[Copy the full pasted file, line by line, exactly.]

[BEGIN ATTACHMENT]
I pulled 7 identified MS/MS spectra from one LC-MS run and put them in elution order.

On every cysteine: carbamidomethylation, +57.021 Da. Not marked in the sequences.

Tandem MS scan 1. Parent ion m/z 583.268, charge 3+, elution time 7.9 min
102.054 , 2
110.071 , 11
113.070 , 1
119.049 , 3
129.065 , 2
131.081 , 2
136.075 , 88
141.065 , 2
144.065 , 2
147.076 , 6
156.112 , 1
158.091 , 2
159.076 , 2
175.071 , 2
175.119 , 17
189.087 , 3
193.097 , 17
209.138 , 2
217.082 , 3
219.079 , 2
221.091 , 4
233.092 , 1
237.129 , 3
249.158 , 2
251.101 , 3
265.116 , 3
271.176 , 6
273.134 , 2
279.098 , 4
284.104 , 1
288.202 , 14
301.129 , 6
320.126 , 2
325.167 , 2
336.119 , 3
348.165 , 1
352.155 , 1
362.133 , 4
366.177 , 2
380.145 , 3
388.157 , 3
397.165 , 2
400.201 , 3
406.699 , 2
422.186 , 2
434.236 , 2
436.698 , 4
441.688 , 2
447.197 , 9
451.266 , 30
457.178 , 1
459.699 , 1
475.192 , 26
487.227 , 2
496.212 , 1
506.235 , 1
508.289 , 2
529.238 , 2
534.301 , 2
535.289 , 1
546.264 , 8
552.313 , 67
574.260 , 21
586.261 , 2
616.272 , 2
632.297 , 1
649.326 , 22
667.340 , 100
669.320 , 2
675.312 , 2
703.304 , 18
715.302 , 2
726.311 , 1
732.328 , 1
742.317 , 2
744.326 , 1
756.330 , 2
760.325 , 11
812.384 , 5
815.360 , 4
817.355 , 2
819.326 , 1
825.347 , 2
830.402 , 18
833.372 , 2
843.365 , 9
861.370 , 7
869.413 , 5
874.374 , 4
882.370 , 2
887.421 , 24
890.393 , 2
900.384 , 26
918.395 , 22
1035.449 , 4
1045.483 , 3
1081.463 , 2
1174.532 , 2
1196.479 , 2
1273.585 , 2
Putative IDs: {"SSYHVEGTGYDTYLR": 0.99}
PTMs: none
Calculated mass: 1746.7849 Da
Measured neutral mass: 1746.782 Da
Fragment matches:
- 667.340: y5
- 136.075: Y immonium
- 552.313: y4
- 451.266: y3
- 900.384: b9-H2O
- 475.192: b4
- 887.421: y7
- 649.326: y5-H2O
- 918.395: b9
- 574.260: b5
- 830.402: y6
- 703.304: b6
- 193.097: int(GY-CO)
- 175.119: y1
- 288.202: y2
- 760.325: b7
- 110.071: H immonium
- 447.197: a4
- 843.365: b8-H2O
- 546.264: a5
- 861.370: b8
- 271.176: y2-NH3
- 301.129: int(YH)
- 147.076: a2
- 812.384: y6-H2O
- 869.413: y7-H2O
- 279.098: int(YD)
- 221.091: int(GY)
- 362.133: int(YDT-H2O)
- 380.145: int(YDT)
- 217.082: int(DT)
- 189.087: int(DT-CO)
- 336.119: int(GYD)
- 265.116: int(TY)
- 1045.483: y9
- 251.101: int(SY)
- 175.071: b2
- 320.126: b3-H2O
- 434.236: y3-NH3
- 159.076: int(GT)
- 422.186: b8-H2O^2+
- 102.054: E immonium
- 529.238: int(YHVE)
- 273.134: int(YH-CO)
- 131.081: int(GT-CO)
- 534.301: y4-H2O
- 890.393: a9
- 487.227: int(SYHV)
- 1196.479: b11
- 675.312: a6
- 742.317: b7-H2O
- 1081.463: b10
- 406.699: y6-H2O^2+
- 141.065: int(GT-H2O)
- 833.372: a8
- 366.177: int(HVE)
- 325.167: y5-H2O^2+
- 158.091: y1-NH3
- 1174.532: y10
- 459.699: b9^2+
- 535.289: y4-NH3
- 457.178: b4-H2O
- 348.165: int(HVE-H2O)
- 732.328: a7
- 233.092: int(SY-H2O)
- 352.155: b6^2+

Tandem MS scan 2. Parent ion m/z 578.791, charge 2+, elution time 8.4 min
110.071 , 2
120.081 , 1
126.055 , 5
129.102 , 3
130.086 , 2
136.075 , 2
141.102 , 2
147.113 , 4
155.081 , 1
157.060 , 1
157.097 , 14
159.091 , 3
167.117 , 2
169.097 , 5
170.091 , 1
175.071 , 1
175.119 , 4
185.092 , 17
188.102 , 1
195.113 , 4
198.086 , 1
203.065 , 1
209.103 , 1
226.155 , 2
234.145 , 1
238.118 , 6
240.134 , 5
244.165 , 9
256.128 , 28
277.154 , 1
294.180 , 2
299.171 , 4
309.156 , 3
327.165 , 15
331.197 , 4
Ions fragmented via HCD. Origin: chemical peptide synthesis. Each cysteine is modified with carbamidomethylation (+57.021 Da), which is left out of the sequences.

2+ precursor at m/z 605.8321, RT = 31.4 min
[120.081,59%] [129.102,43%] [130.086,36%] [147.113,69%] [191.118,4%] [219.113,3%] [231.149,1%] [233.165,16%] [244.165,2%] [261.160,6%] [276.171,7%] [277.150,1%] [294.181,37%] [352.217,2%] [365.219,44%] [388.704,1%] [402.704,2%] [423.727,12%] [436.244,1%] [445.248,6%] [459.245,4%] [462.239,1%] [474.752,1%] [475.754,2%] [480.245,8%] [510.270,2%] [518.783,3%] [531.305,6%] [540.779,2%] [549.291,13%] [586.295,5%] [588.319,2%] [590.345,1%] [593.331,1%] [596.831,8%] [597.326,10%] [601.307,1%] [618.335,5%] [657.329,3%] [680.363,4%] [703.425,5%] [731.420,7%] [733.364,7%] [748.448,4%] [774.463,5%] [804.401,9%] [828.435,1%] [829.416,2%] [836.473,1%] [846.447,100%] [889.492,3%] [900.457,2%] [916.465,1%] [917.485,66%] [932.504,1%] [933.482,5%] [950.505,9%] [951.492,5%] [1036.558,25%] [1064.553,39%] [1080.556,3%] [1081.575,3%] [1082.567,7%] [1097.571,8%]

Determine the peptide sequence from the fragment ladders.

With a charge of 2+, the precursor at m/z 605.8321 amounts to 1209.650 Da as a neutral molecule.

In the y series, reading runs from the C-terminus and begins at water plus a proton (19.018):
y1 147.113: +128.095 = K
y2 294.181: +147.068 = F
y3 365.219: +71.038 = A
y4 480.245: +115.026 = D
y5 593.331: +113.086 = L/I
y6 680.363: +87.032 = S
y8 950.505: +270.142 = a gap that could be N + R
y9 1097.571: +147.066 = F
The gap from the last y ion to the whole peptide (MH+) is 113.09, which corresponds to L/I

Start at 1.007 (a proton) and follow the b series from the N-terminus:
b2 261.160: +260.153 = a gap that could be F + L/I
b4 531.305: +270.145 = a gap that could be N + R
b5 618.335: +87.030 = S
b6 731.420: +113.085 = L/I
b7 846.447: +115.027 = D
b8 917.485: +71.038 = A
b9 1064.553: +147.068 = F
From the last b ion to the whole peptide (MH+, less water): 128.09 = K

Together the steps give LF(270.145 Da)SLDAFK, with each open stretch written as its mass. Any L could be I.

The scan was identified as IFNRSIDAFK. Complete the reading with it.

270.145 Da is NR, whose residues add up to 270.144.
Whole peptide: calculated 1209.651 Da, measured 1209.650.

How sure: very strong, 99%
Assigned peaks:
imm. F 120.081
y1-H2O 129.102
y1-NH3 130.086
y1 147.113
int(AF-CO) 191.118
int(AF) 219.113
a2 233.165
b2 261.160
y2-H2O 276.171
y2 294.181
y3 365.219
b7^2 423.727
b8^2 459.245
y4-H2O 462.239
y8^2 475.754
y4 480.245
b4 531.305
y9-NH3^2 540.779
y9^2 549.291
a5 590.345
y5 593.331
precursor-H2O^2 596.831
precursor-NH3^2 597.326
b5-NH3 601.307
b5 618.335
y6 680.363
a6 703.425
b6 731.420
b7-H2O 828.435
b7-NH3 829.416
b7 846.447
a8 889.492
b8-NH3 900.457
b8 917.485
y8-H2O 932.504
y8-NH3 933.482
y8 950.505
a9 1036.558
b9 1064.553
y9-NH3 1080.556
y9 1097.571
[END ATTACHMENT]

I pulled 7 identified MS/MS spectra from one LC-MS run and put them in elution order.

On every cysteine: carbamidomethylation, +57.021 Da. Not marked in the sequences.

Tandem MS scan 1. Parent ion m/z 583.268, charge 3+, elution time 7.9 min
102.054 , 2
110.071 , 11
113.070 , 1
119.049 , 3
129.065 , 2
131.081 , 2
136.075 , 88
141.065 , 2
144.065 , 2
147.076 , 6
156.112 , 1
158.091 , 2
159.076 , 2
175.071 , 2
175.119 , 17
189.087 , 3
193.097 , 17
209.138 , 2
217.082 , 3
219.079 , 2
221.091 , 4
233.092 , 1
237.129 , 3
249.158 , 2
251.101 , 3
265.116 , 3
271.176 , 6
273.134 , 2
279.098 , 4
284.104 , 1
288.202 , 14
301.129 , 6
320.126 , 2
325.167 , 2
336.119 , 3
348.165 , 1
352.155 , 1
362.133 , 4
366.177 , 2
380.145 , 3
388.157 , 3
397.165 , 2
400.201 , 3
406.699 , 2
422.186 , 2
434.236 , 2
436.698 , 4
441.688 , 2
447.197 , 9
451.266 , 30
457.178 , 1
459.699 , 1
475.192 , 26
487.227 , 2
496.212 , 1
506.235 , 1
508.289 , 2
529.238 , 2
534.301 , 2
535.289 , 1
546.264 , 8
552.313 , 67
574.260 , 21
586.261 , 2
616.272 , 2
632.297 , 1
649.326 , 22
667.340 , 100
669.320 , 2
675.312 , 2
703.304 , 18
715.302 , 2
726.311 , 1
732.328 , 1
742.317 , 2
744.326 , 1
756.330 , 2
760.325 , 11
812.384 , 5
815.360 , 4
817.355 , 2
819.326 , 1
825.347 , 2
830.402 , 18
833.372 , 2
843.365 , 9
861.370 , 7
869.413 , 5
874.374 , 4
882.370 , 2
887.421 , 24
890.393 , 2
900.384 , 26
918.395 , 22
1035.449 , 4
1045.483 , 3
1081.463 , 2
1174.532 , 2
1196.479 , 2
1273.585 , 2
Putative IDs: {"SSYHVEGTGYDTYLR": 0.99}
PTMs: none
Calculated mass: 1746.7849 Da
Measured neutral mass: 1746.782 Da
Fragment matches:
- 667.340: y5
- 136.075: Y immonium
- 552.313: y4
- 451.266: y3
- 900.384: b9-H2O
- 475.192: b4
- 887.421: y7
- 649.326: y5-H2O
- 918.395: b9
- 574.260: b5
- 830.402: y6
- 703.304: b6
- 193.097: int(GY-CO)
- 175.119: y1
- 288.202: y2
- 760.325: b7
- 110.071: H immonium
- 447.197: a4
- 843.365: b8-H2O
- 546.264: a5
- 861.370: b8
- 271.176: y2-NH3
- 301.129: int(YH)
- 147.076: a2
- 812.384: y6-H2O
- 869.413: y7-H2O
- 279.098: int(YD)
- 221.091: int(GY)
- 362.133: int(YDT-H2O)
- 380.145: int(YDT)
- 217.082: int(DT)
- 189.087: int(DT-CO)
- 336.119: int(GYD)
- 265.116: int(TY)
- 1045.483: y9
- 251.101: int(SY)
- 175.071: b2
- 320.126: b3-H2O
- 434.236: y3-NH3
- 159.076: int(GT)
- 422.186: b8-H2O^2+
- 102.054: E immonium
- 529.238: int(YHVE)
- 273.134: int(YH-CO)
- 131.081: int(GT-CO)
- 534.301: y4-H2O
- 890.393: a9
- 487.227: int(SYHV)
- 1196.479: b11
- 675.312: a6
- 742.317: b7-H2O
- 1081.463: b10
- 406.699: y6-H2O^2+
- 141.065: int(GT-H2O)
- 833.372: a8
- 366.177: int(HVE)
- 325.167: y5-H2O^2+
- 158.091: y1-NH3
- 1174.532: y10
- 459.699: b9^2+
- 535.289: y4-NH3
- 457.178: b4-H2O
- 348.165: int(HVE-H2O)
- 732.328: a7
- 233.092: int(SY-H2O)
- 352.155: b6^2+

Tandem MS scan 2. Parent ion m/z 578.791, charge 2+, elution time 8.4 min
110.071 , 2
120.081 , 1
126.055 , 5
129.102 , 3
130.086 , 2
136.075 , 2
141.102 , 2
147.113 , 4
155.081 , 1
157.060 , 1
157.097 , 14
159.091 , 3
167.117 , 2
169.097 , 5
170.091 , 1
175.071 , 1
175.119 , 4
185.092 , 17
188.102 , 1
195.113 , 4
198.086 , 1
203.065 , 1
209.103 , 1
226.155 , 2
234.145 , 1
238.118 , 6
240.134 , 5
244.165 , 9
256.128 , 28
277.154 , 1
294.180 , 2
299.171 , 4
309.156 , 3
327.165 , 15
331.197 , 4
Ions fragmented via HCD. Origin: chemical peptide synthesis. Each cysteine is modified with carbamidomethylation (+57.021 Da), which is left out of the sequences.

2+ precursor at m/z 605.8321, RT = 31.4 min
[120.081,59%] [129.102,43%] [130.086,36%] [147.113,69%] [191.118,4%] [219.113,3%] [231.149,1%] [233.165,16%] [244.165,2%] [261.160,6%] [276.171,7%] [277.150,1%] [294.181,37%] [352.217,2%] [365.219,44%] [388.704,1%] [402.704,2%] [423.727,12%] [436.244,1%] [445.248,6%] [459.245,4%] [462.239,1%] [474.752,1%] [475.754,2%] [480.245,8%] [510.270,2%] [518.783,3%] [531.305,6%] [540.779,2%] [549.291,13%] [586.295,5%] [588.319,2%] [590.345,1%] [593.331,1%] [596.831,8%] [597.326,10%] [601.307,1%] [618.335,5%] [657.329,3%] [680.363,4%] [703.425,5%] [731.420,7%] [733.364,7%] [748.448,4%] [774.463,5%] [804.401,9%] [828.435,1%] [829.416,2%] [836.473,1%] [846.447,100%] [889.492,3%] [900.457,2%] [916.465,1%] [917.485,66%] [932.504,1%] [933.482,5%] [950.505,9%] [951.492,5%] [1036.558,25%] [1064.553,39%] [1080.556,3%] [1081.575,3%] [1082.567,7%] [1097.571,8%]

Determine the peptide sequence from the fragment ladders.

With a charge of 2+, the precursor at m/z 605.8321 amounts to 1209.650 Da as a neutral molecule.

In the y series, reading runs from the C-terminus and begins at water plus a proton (19.018):
y1 147.113: +128.095 = K
y2 294.181: +147.068 = F
y3 365.219: +71.038 = A
y4 480.245: +115.026 = D
y5 593.331: +113.086 = L/I
y6 680.363: +87.032 = S
y8 950.505: +270.142 = a gap that could be N + R
y9 1097.571: +147.066 = F
The gap from the last y ion to the whole peptide (MH+) is 113.09, which corresponds to L/I

Start at 1.007 (a proton) and follow the b series from the N-terminus:
b2 261.160: +260.153 = a gap that could be F + L/I
b4 531.305: +270.145 = a gap that could be N + R
b5 618.335: +87.030 = S
b6 731.420: +113.085 = L/I
b7 846.447: +115.027 = D
b8 917.485: +71.038 = A
b9 1064.553: +147.068 = F
From the last b ion to the whole peptide (MH+, less water): 128.09 = K

Together the steps give LF(270.145 Da)SLDAFK, with each open stretch written as its mass. Any L could be I.

The scan was identified as IFNRSIDAFK. Complete the reading with it.

270.145 Da is NR, whose residues add up to 270.144.
Whole peptide: calculated 1209.651 Da, measured 1209.650.

How sure: very strong, 99%
Assigned peaks:
imm. F 120.081
y1-H2O 129.102
y1-NH3 130.086
y1 147.113
int(AF-CO) 191.118
int(AF) 219.113
a2 233.165
b2 261.160
y2-H2O 276.171
y2 294.181
y3 365.219
b7^2 423.727
b8^2 459.245
y4-H2O 462.239
y8^2 475.754
y4 480.245
b4 531.305
y9-NH3^2 540.779
y9^2 549.291
a5 590.345
y5 593.331
precursor-H2O^2 596.831
precursor-NH3^2 597.326
b5-NH3 601.307
b5 618.335
y6 680.363
a6 703.425
b6 731.420
b7-H2O 828.435
b7-NH3 829.416
b7 846.447
a8 889.492
b8-NH3 900.457
b8 917.485
y8-H2O 932.504
y8-NH3 933.482
y8 950.505
a9 1036.558
b9 1064.553
y9-NH3 1080.556
y9 1097.571